Скачать презентацию Mystery Fiction The Whodunit Invented by Edgar Allan Скачать презентацию Mystery Fiction The Whodunit Invented by Edgar Allan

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Mystery Fiction “The Whodunit” Invented by Edgar Allan Poe (1809 -1849) Mystery Fiction “The Whodunit” Invented by Edgar Allan Poe (1809 -1849)

Elements of Mystery Fiction / Detective Stories Creepy Settings n Forests or desolate natural Elements of Mystery Fiction / Detective Stories Creepy Settings n Forests or desolate natural places n Dark places or night-time atmospheres n Run-down buildings

Elements of Mystery Fiction / Detective Stories Mysterious Characters n Super detectives as protagonists—can Elements of Mystery Fiction / Detective Stories Mysterious Characters n Super detectives as protagonists—can solve crimes the police can’t n Detective’s friend often serves as narrator n Criminals as antagonists

Elements of Mystery Fiction / Detective Stories Suspenseful Plots n Crime is committed (usually Elements of Mystery Fiction / Detective Stories Suspenseful Plots n Crime is committed (usually murder) n Suspects are identified and investigated n Expert detective examines evidence, deduces solution n Solution is revealed to the characters and reader

Elements of Mystery Fiction / Detective Stories Specialized Themes n Good will triumph over Elements of Mystery Fiction / Detective Stories Specialized Themes n Good will triumph over evil. n The truth will always come out. n People get their just rewards. n Crime doesn’t pay. n Even the smallest detail is important.

Sir Arthur Conan Doyle Born 1859 in Scotland Studied Medicine and became a doctor Sir Arthur Conan Doyle Born 1859 in Scotland Studied Medicine and became a doctor in 1885 Began writing in 1887, A Study in Scarlet– 1 st Sherlock Holmes story Wrote dozens of Sherlock Holmes stories for the Strand magazine Killed off Sherlock Holmes in 1893 because he was tired of writing that kind of fiction Brought Holmes back ten years later due to fan outrage Knighted in 1902 by Edward VII

Works of Sir Arthur Conan Doyle Sherlock Holmes Fiction A Study in Scarlet (1887) Works of Sir Arthur Conan Doyle Sherlock Holmes Fiction A Study in Scarlet (1887) The Sign of Four (1890) Adventures of Sherlock Holmes (1892) Memoirs of Sherlock Holmes (1893) The Hound of the Baskervilles (1902) Return of Sherlock Holmes (1905) The Valley of Fear (1915) His Last Bow: Some Reminiscences of Sherlock Holmes (1917) Case-book of Sherlock Holmes (1927) Other Works Fiction The White Company (1891) The Great Shadow (1892) The Lost World (1912) The Poison Belt (1913) Non-Fiction The Great Boer War (1900) The War in South Africa: Its Cause and Conduct (1902) The British Campaign in France and Flanders (1916 -1920)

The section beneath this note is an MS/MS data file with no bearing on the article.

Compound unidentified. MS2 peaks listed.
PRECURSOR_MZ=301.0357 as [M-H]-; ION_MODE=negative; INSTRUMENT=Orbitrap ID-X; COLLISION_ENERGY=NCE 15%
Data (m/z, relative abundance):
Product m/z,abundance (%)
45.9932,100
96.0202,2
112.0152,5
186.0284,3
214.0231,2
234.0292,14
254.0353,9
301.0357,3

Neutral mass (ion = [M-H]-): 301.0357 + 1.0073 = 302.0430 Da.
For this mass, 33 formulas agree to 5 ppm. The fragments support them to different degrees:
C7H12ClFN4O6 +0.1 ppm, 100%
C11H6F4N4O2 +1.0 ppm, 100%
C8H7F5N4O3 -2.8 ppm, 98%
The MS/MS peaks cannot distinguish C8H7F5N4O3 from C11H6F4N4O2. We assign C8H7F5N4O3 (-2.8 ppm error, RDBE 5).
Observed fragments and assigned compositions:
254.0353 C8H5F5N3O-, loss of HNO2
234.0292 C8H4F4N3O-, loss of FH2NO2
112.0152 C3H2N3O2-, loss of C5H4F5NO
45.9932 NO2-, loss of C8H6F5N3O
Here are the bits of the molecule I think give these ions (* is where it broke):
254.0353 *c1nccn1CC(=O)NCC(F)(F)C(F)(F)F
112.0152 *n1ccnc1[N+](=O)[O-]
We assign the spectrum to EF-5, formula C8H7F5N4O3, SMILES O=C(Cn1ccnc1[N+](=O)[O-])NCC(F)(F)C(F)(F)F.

Sherlock Holmes Amateur Detective Based on Dr. Joseph Bell Solves crimes by using deduction—looks Sherlock Holmes Amateur Detective Based on Dr. Joseph Bell Solves crimes by using deduction—looks at clues Knowledgeable in Chemistry, Botany (poisons), Criminal cases, Anatomy Can tell where people are from and what their occupation is by looking at them

Sherlock Holmes Plays the violin badly Smokes pipe & at times, opium When goes Sherlock Holmes Plays the violin badly Smokes pipe & at times, opium When goes out wears hunting cap and cape Partner is Dr. Watson Some people believed he was a real person Chief antagonist is Dr. Moriarty Avoids romantic attachments Excerpt from A Study in Scarlet

Website http: //www. sherlock-holmes. co. uk/ Website http: //www. sherlock-holmes. co. uk/

The Adventure of the Speckled Band Sir Arthur Conan Doyle The Adventure of the Speckled Band Sir Arthur Conan Doyle

Terms Clue—anything that serves to guide or direct in the solution of a problem, Terms Clue—anything that serves to guide or direct in the solution of a problem, mystery, etc Red Herring—something that diverts attention from the actual facts of a case; a misleading clue Motive—reasons to commit the crime Means—resources to commit the crime Opportunity—chances to commit the crime

Clues from Connection to the Helen’s Story story / red-herring Clues from Connection to Clues from Connection to the Helen’s Story story / red-herring Clues from Connection to the Stoke Moran story / red-herring Deduction (How do you think Julia’s murder occurred? )

SUSPECT: Person suspected of committing the crime MOTIVE: Reason to commit the Crime MEANS: SUSPECT: Person suspected of committing the crime MOTIVE: Reason to commit the Crime MEANS: Resources to commit the Crime OPPORTUNITY: Chance to commit the crime

Stoke Moran Wing of the house in use Dr. Roylott’s Room Julia Stoner’s Room Stoke Moran Wing of the house in use Dr. Roylott’s Room Julia Stoner’s Room Helen Stoner’s Room

Setting Julia Stoner’s Room Dr. Roylott’s Room Setting Julia Stoner’s Room Dr. Roylott’s Room

Stoke Moran Wing of the house in use Helen Stoner’s Room Julia Stoner’s Room Stoke Moran Wing of the house in use Helen Stoner’s Room Julia Stoner’s Room Dr. Roylott’s Room